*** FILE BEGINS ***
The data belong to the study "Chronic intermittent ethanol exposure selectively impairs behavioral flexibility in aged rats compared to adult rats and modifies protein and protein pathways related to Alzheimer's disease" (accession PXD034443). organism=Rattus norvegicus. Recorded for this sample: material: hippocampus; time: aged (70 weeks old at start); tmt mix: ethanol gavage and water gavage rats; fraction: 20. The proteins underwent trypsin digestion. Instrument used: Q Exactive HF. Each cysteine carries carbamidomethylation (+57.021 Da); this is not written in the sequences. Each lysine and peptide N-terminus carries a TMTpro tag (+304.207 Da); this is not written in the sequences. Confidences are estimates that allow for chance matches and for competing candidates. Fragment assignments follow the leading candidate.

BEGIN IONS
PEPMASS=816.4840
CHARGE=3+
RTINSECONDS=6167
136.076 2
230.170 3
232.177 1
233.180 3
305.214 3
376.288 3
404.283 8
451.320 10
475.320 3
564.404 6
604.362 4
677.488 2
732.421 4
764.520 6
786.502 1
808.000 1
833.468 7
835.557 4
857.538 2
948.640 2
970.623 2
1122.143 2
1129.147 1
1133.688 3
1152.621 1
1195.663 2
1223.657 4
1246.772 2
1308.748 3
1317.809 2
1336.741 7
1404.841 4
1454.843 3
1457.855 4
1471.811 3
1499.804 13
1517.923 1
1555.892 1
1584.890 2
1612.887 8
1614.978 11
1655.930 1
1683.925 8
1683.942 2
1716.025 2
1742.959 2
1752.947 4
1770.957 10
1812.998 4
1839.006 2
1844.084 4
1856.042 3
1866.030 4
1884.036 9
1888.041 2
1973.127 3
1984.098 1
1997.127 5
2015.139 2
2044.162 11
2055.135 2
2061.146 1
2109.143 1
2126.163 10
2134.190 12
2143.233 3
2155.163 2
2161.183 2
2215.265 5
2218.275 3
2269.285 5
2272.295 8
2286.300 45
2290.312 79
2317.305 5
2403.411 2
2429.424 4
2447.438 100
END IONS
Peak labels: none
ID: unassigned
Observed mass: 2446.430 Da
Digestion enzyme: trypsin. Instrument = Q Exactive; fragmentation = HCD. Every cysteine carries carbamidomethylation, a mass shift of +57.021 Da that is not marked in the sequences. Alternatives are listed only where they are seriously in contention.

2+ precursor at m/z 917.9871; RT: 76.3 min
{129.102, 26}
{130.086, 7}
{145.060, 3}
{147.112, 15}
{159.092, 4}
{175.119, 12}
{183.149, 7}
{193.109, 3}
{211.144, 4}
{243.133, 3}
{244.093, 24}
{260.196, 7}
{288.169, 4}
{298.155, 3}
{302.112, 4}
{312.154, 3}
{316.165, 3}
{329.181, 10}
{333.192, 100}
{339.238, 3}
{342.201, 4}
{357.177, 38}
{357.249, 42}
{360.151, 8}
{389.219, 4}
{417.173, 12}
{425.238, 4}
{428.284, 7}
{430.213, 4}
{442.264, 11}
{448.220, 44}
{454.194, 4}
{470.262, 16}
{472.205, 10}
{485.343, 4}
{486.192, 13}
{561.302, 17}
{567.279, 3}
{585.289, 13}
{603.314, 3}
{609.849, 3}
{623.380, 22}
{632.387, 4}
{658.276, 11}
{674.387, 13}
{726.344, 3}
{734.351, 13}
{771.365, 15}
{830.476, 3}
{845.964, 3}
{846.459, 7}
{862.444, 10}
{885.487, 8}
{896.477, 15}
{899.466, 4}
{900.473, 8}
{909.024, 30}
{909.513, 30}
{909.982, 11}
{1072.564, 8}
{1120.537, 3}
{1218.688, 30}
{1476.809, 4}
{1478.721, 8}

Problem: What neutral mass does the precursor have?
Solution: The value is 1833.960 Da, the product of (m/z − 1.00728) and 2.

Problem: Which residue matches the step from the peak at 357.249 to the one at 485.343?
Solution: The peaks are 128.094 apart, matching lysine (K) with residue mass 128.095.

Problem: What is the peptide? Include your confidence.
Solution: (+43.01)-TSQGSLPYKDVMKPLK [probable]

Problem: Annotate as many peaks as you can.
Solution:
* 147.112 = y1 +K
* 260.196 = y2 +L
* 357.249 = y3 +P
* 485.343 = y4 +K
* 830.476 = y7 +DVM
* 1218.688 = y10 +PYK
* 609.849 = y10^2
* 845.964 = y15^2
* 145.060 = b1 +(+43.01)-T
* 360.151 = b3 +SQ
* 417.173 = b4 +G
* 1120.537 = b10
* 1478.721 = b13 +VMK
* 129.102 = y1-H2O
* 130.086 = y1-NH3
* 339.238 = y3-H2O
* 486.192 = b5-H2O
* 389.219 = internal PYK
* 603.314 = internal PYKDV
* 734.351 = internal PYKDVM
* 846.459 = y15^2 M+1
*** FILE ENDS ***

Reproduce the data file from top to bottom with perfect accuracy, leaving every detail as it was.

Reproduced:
The data belong to the study "Chronic intermittent ethanol exposure selectively impairs behavioral flexibility in aged rats compared to adult rats and modifies protein and protein pathways related to Alzheimer's disease" (accession PXD034443). organism=Rattus norvegicus. Recorded for this sample: material: hippocampus; time: aged (70 weeks old at start); tmt mix: ethanol gavage and water gavage rats; fraction: 20. The proteins underwent trypsin digestion. Instrument used: Q Exactive HF. Each cysteine carries carbamidomethylation (+57.021 Da); this is not written in the sequences. Each lysine and peptide N-terminus carries a TMTpro tag (+304.207 Da); this is not written in the sequences. Confidences are estimates that allow for chance matches and for competing candidates. Fragment assignments follow the leading candidate.

BEGIN IONS
PEPMASS=816.4840
CHARGE=3+
RTINSECONDS=6167
136.076 2
230.170 3
232.177 1
233.180 3
305.214 3
376.288 3
404.283 8
451.320 10
475.320 3
564.404 6
604.362 4
677.488 2
732.421 4
764.520 6
786.502 1
808.000 1
833.468 7
835.557 4
857.538 2
948.640 2
970.623 2
1122.143 2
1129.147 1
1133.688 3
1152.621 1
1195.663 2
1223.657 4
1246.772 2
1308.748 3
1317.809 2
1336.741 7
1404.841 4
1454.843 3
1457.855 4
1471.811 3
1499.804 13
1517.923 1
1555.892 1
1584.890 2
1612.887 8
1614.978 11
1655.930 1
1683.925 8
1683.942 2
1716.025 2
1742.959 2
1752.947 4
1770.957 10
1812.998 4
1839.006 2
1844.084 4
1856.042 3
1866.030 4
1884.036 9
1888.041 2
1973.127 3
1984.098 1
1997.127 5
2015.139 2
2044.162 11
2055.135 2
2061.146 1
2109.143 1
2126.163 10
2134.190 12
2143.233 3
2155.163 2
2161.183 2
2215.265 5
2218.275 3
2269.285 5
2272.295 8
2286.300 45
2290.312 79
2317.305 5
2403.411 2
2429.424 4
2447.438 100
END IONS
Peak labels: none
ID: unassigned
Observed mass: 2446.430 Da
Digestion enzyme: trypsin. Instrument = Q Exactive; fragmentation = HCD. Every cysteine carries carbamidomethylation, a mass shift of +57.021 Da that is not marked in the sequences. Alternatives are listed only where they are seriously in contention.

2+ precursor at m/z 917.9871; RT: 76.3 min
{129.102, 26}
{130.086, 7}
{145.060, 3}
{147.112, 15}
{159.092, 4}
{175.119, 12}
{183.149, 7}
{193.109, 3}
{211.144, 4}
{243.133, 3}
{244.093, 24}
{260.196, 7}
{288.169, 4}
{298.155, 3}
{302.112, 4}
{312.154, 3}
{316.165, 3}
{329.181, 10}
{333.192, 100}
{339.238, 3}
{342.201, 4}
{357.177, 38}
{357.249, 42}
{360.151, 8}
{389.219, 4}
{417.173, 12}
{425.238, 4}
{428.284, 7}
{430.213, 4}
{442.264, 11}
{448.220, 44}
{454.194, 4}
{470.262, 16}
{472.205, 10}
{485.343, 4}
{486.192, 13}
{561.302, 17}
{567.279, 3}
{585.289, 13}
{603.314, 3}
{609.849, 3}
{623.380, 22}
{632.387, 4}
{658.276, 11}
{674.387, 13}
{726.344, 3}
{734.351, 13}
{771.365, 15}
{830.476, 3}
{845.964, 3}
{846.459, 7}
{862.444, 10}
{885.487, 8}
{896.477, 15}
{899.466, 4}
{900.473, 8}
{909.024, 30}
{909.513, 30}
{909.982, 11}
{1072.564, 8}
{1120.537, 3}
{1218.688, 30}
{1476.809, 4}
{1478.721, 8}

Problem: What neutral mass does the precursor have?
Solution: The value is 1833.960 Da, the product of (m/z − 1.00728) and 2.

Problem: Which residue matches the step from the peak at 357.249 to the one at 485.343?
Solution: The peaks are 128.094 apart, matching lysine (K) with residue mass 128.095.

Problem: What is the peptide? Include your confidence.
Solution: (+43.01)-TSQGSLPYKDVMKPLK [probable]

Problem: Annotate as many peaks as you can.
Solution:
* 147.112 = y1 +K
* 260.196 = y2 +L
* 357.249 = y3 +P
* 485.343 = y4 +K
* 830.476 = y7 +DVM
* 1218.688 = y10 +PYK
* 609.849 = y10^2
* 845.964 = y15^2
* 145.060 = b1 +(+43.01)-T
* 360.151 = b3 +SQ
* 417.173 = b4 +G
* 1120.537 = b10
* 1478.721 = b13 +VMK
* 129.102 = y1-H2O
* 130.086 = y1-NH3
* 339.238 = y3-H2O
* 486.192 = b5-H2O
* 389.219 = internal PYK
* 603.314 = internal PYKDV
* 734.351 = internal PYKDVM
* 846.459 = y15^2 M+1